By Zachary Fagenson
By Bill Citara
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By Carina Ost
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Most diners, including reviewers, are sensible enough to take cost into consideration when reflecting upon a restaurant meal. If served, say, a savory but less-than-stellar sirloin for $15, we are apt to cap any negative judgment with a modifying sentiment: "It might not be the best steak I've ever had, but it was decent enough for the money." Low prices, in fact, are an effective deterrent against criticism, and so is a friendly staff after all, it is impolite to say bad things about somebody who has just been kind to you (and here I am not speaking of reviewers, but of regular eater-outers). The formula for positive word of mouth isn't that complex: If a dining establishment makes you feel comfortable, treats and serves you well, and proffers food and drink that pass muster at a price deemed fair, it will likely be favorably commented upon. When such a place is casual and affordable, we generally refer to it as "a good neighborhood restaurant." Scorch Grillhouse and Wine Bar is a good neighborhood restaurant.
"It will probably resemble a smaller Houston's," I said to my wife before we headed out to Scorch. "I'm guessing a cool, contemporary design; smartly framed photos on brick walls; a gleaming and steaming open stainless-steel kitchen; and the wine bar ... maybe mahogany." I was basing my vision partly on the restaurant's chainlike moniker and "wine bar" adjunct, as well as its suave exterior, with corporate-slick logo, darkened glass windows, and outdoor tables under a bright red awning which I had driven by many a time since Scorch's inception in 2004. It's difficult to say which of us was more taken aback upon entering the eatery, with its college-town burger-bistro décor. It is a compact but lofty 60-seat space, the upper reaches of the tall walls all but obscured by oil paintings, television screens, and oversize chalkboards touting nightly drink specials. Other appointments include stacks of shelves lined with wine bottles, a counter piled with wine cartons, and an exposed grill area behind the counter. "At least I got the open kitchen part right," I noted to my wife, who felt compelled to point out that it wasn't really a full kitchen, and was neither gleaming nor steaming. We both agreed the laid-back ambiance was an improvement over my more formulaically envisioned establishment.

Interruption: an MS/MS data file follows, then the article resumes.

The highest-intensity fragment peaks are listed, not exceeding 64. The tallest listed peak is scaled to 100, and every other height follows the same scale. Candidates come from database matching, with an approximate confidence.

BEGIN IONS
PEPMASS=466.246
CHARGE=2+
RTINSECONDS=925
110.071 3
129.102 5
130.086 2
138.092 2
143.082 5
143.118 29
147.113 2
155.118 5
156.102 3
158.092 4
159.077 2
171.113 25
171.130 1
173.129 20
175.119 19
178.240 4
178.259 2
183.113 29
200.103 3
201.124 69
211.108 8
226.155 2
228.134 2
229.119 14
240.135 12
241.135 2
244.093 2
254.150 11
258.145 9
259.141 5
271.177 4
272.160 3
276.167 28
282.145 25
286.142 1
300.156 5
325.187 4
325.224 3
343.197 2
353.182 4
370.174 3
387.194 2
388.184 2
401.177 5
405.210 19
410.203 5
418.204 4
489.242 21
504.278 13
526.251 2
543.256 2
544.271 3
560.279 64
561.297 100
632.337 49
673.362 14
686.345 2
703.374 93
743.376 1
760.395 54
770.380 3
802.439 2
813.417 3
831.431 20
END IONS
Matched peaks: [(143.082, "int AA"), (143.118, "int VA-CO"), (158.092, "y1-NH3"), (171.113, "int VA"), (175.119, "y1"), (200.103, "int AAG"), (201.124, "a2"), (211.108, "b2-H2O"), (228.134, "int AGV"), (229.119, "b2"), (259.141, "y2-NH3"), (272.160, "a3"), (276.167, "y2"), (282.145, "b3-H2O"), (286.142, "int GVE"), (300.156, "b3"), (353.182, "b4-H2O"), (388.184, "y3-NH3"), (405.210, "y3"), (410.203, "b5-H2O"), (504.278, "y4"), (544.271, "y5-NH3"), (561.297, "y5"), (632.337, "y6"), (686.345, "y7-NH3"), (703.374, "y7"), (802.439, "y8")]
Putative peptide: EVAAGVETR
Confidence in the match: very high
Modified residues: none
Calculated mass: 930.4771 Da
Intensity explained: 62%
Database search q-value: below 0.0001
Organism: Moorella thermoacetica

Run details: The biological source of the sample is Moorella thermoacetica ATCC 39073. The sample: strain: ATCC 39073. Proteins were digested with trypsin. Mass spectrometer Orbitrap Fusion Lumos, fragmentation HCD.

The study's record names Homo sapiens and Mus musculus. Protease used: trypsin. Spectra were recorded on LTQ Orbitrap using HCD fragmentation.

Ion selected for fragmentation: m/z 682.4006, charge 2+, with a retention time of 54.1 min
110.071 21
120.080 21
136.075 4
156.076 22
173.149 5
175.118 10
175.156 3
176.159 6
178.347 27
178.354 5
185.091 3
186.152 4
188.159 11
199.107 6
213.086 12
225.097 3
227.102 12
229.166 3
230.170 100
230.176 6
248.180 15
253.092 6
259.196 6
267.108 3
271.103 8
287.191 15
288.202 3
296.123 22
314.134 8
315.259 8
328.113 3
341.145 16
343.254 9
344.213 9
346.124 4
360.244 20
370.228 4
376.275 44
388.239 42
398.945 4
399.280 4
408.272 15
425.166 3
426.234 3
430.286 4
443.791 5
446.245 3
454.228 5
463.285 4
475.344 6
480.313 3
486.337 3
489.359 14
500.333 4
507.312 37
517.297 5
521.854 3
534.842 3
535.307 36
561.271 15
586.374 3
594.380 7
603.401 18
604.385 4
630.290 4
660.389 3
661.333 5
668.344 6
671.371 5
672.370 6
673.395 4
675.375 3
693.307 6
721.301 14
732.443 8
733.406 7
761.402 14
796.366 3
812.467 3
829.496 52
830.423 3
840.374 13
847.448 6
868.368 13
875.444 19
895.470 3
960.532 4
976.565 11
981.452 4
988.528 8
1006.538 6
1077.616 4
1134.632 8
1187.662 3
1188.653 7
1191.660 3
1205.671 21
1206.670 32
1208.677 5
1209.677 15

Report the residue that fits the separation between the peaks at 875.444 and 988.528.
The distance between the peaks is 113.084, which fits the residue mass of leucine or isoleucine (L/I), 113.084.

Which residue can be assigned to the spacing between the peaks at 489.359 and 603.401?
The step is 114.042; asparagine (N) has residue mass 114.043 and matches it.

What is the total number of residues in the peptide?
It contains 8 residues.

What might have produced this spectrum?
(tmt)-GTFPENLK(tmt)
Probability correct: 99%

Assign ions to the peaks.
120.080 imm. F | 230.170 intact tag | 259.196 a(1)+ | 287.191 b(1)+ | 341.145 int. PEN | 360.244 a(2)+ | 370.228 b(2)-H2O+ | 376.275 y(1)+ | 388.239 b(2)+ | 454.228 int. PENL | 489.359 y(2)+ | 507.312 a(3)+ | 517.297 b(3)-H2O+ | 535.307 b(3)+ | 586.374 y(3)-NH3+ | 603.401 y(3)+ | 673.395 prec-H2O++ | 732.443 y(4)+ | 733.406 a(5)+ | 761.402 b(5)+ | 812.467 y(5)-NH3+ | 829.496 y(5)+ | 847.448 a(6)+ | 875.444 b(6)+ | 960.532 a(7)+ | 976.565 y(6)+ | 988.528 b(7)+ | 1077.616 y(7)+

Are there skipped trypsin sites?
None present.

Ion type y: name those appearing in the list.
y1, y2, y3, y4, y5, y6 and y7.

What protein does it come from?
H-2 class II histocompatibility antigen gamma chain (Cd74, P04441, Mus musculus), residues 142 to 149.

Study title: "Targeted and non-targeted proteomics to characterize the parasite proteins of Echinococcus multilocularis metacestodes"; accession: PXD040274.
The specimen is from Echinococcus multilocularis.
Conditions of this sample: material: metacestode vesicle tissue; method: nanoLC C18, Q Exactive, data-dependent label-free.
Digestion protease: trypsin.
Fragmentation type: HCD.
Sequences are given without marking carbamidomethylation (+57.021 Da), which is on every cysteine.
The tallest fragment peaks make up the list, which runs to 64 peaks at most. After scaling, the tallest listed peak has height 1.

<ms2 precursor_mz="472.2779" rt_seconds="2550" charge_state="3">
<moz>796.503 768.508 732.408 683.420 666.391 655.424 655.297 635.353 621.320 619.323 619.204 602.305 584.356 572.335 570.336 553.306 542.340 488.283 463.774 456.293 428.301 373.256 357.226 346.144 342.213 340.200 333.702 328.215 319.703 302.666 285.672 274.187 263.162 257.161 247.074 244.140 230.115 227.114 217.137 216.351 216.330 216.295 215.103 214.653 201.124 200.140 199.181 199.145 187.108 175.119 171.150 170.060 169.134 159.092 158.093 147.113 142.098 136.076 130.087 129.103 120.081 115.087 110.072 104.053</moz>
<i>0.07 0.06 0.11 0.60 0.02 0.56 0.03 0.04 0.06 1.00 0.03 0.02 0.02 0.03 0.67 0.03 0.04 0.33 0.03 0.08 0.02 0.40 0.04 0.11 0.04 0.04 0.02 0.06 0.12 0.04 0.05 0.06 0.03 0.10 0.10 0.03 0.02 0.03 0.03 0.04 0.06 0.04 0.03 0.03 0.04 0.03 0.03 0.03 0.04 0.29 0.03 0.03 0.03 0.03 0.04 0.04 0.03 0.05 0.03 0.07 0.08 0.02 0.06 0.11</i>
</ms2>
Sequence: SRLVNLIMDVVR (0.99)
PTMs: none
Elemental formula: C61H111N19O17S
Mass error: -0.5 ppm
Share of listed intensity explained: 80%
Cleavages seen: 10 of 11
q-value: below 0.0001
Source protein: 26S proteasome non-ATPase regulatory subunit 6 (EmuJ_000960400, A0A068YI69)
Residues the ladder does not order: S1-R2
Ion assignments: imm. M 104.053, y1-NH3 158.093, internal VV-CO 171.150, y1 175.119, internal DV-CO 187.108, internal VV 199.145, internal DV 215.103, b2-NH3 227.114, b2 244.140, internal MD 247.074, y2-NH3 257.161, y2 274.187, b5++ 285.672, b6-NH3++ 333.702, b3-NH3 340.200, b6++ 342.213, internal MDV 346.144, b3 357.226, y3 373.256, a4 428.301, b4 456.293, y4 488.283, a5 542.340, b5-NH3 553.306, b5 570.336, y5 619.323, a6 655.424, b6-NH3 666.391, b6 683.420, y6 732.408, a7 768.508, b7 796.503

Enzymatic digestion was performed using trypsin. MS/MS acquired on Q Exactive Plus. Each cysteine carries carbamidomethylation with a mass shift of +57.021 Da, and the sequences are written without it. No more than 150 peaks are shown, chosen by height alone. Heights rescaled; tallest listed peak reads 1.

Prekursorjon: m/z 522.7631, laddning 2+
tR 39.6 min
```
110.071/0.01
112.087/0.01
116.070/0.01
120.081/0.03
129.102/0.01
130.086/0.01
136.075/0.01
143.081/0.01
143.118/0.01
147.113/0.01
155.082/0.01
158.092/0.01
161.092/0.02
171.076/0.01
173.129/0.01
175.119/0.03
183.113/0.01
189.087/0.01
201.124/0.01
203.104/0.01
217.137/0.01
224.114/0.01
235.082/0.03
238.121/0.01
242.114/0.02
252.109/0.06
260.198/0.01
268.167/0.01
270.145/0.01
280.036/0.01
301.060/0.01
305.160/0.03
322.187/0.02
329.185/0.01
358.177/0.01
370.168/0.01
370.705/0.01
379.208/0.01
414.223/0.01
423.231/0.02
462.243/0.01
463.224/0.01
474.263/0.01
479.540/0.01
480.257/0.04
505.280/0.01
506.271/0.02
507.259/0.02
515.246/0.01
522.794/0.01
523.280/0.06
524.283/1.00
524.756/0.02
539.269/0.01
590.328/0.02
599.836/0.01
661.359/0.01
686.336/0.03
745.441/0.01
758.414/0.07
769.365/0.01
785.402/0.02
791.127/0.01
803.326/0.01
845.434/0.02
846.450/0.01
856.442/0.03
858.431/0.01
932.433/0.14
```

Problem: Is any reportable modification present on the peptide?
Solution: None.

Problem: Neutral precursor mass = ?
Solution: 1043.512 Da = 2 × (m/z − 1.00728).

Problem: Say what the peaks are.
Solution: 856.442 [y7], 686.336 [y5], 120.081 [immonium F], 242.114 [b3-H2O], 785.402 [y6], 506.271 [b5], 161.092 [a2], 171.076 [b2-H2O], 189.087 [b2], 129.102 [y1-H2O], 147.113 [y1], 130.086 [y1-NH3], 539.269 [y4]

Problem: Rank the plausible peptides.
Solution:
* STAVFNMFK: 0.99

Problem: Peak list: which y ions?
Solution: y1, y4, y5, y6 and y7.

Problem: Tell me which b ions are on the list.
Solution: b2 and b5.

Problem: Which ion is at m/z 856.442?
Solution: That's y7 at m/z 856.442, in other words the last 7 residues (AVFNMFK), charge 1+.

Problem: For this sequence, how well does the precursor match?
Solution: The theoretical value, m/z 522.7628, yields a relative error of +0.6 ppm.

Perhaps Scorch reminds me of a burger joint because it sells a lot of burgers. Plenty of patrons here thrill to the fat, ten-ounce slab of chopped, char-grilled meat, but to me these bloated balls of bovine are simply obese sisters to the anorexic patties of fast-food chains: They both have weight problems. A great burger is one of proper proportion of meat to bread, with a crisp lettuce leaf and sweet, acidic slice of tomato (poetically echoed by a tangy touch of ketchup) to contrast the texture and counter the grease. That said, Scorch's hamburger tastes just fine and will certainly fill you up. And thin, crunchy, steamy-hot fries on the side were exemplary.
13750-A Biscayne Blvd., A
North Miami, FL 33181
Region: North Miami
Grilled steaks are Scorch's other specialty. The two main cuts offered are a long, skinny skirt and a "Scorch steak" taken from the bottom sirloin shorter and thicker than the skirt, but with a similarly stringy texture and robustly fatty flavor. The latter was regrettably overcooked and overly garlicked though I suppose I should note that it goes for just $14.95 and like all entrées is accompanied by either vegetable of the day (broccoli and carrots) or one of sundry starches: rice, fries, sweet potato fries, extremely creamy skin-on mashed potatoes, and the widest, meatiest disks of tostones I've ever seen (the plantain these were sliced from must've been the size of a baseball bat!).
Squid were likewise larger than usual, a starter portion of calamari delivering bulky rings and tentacles that were thickly breaded and crisply fried. The rest of the extensive list of appetizers encompasses a multiethnic mishmash of crowd pleasers gazpacho, bruschetta, steamed mussels, sesame tuna, spinach-artichoke dip (probably not a big seller these days), and so forth. The crabcake was the old-fashioned sort, a soft patty the size of a properly weighted hamburger, with an orange-tinted interior of shredded crabmeat, bread crumbs, and lots of Old Bay and other such savory seasonings. Very satisfying, especially if you avoid splashing on the vinegary salsalike side dip or garlicky cream dressing ("chimmitartar sauce"). The Santa Fe quesadilla hit the spot as well; the flour tortilla was piquantly packed with strips of chicken breast and melted jalapeño-jack cheese. Again, though, you might want to go easy with accompanying dressings sappy guacamole and a second, watery pink dip that tasted like garlic vinaigrette.
Service, not so incidentally, is a big plus here; the staff is consistently welcoming, caring, and efficient. Proprietors Tony Puche and Luis Vargas are often on hand as well.
A trio of lamb loin chops is the costliest menu choice ($22.95), and although the meat was succulent and possessed full lamb flavor, like so much of the food here it was too generously gilded with garlic. No such problem with a big, juicy roasted half-chicken which at $13.45 clocks in as one of Scorch's best buys.